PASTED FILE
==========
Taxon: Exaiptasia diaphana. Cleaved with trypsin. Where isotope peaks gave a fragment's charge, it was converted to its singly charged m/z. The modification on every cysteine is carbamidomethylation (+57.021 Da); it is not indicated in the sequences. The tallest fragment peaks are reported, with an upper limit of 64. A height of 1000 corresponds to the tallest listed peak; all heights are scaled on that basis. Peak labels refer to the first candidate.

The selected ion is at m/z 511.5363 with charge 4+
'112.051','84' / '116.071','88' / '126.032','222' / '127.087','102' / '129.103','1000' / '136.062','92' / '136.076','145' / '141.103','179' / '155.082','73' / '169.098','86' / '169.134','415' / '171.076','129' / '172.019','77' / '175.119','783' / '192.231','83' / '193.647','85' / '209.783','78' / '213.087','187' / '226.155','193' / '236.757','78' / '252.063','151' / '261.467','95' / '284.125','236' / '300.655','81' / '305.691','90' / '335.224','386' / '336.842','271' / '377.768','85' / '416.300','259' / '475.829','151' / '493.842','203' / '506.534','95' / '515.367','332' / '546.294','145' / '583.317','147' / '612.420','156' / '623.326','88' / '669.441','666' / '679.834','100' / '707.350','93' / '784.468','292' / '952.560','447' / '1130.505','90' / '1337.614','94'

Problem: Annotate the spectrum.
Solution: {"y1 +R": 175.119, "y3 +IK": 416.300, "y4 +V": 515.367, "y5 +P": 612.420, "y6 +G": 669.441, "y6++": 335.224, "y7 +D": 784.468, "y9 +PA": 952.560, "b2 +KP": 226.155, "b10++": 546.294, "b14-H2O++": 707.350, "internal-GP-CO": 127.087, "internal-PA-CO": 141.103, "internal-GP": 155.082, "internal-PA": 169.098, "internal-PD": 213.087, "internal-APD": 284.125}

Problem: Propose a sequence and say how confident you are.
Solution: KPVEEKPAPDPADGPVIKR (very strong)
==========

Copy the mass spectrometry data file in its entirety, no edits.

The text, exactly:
Taxon: Exaiptasia diaphana. Cleaved with trypsin. Where isotope peaks gave a fragment's charge, it was converted to its singly charged m/z. The modification on every cysteine is carbamidomethylation (+57.021 Da); it is not indicated in the sequences. The tallest fragment peaks are reported, with an upper limit of 64. A height of 1000 corresponds to the tallest listed peak; all heights are scaled on that basis. Peak labels refer to the first candidate.

The selected ion is at m/z 511.5363 with charge 4+
'112.051','84' / '116.071','88' / '126.032','222' / '127.087','102' / '129.103','1000' / '136.062','92' / '136.076','145' / '141.103','179' / '155.082','73' / '169.098','86' / '169.134','415' / '171.076','129' / '172.019','77' / '175.119','783' / '192.231','83' / '193.647','85' / '209.783','78' / '213.087','187' / '226.155','193' / '236.757','78' / '252.063','151' / '261.467','95' / '284.125','236' / '300.655','81' / '305.691','90' / '335.224','386' / '336.842','271' / '377.768','85' / '416.300','259' / '475.829','151' / '493.842','203' / '506.534','95' / '515.367','332' / '546.294','145' / '583.317','147' / '612.420','156' / '623.326','88' / '669.441','666' / '679.834','100' / '707.350','93' / '784.468','292' / '952.560','447' / '1130.505','90' / '1337.614','94'

Problem: Annotate the spectrum.
Solution: {"y1 +R": 175.119, "y3 +IK": 416.300, "y4 +V": 515.367, "y5 +P": 612.420, "y6 +G": 669.441, "y6++": 335.224, "y7 +D": 784.468, "y9 +PA": 952.560, "b2 +KP": 226.155, "b10++": 546.294, "b14-H2O++": 707.350, "internal-GP-CO": 127.087, "internal-PA-CO": 141.103, "internal-GP": 155.082, "internal-PA": 169.098, "internal-PD": 213.087, "internal-APD": 284.125}

Problem: Propose a sequence and say how confident you are.
Solution: KPVEEKPAPDPADGPVIKR (very strong)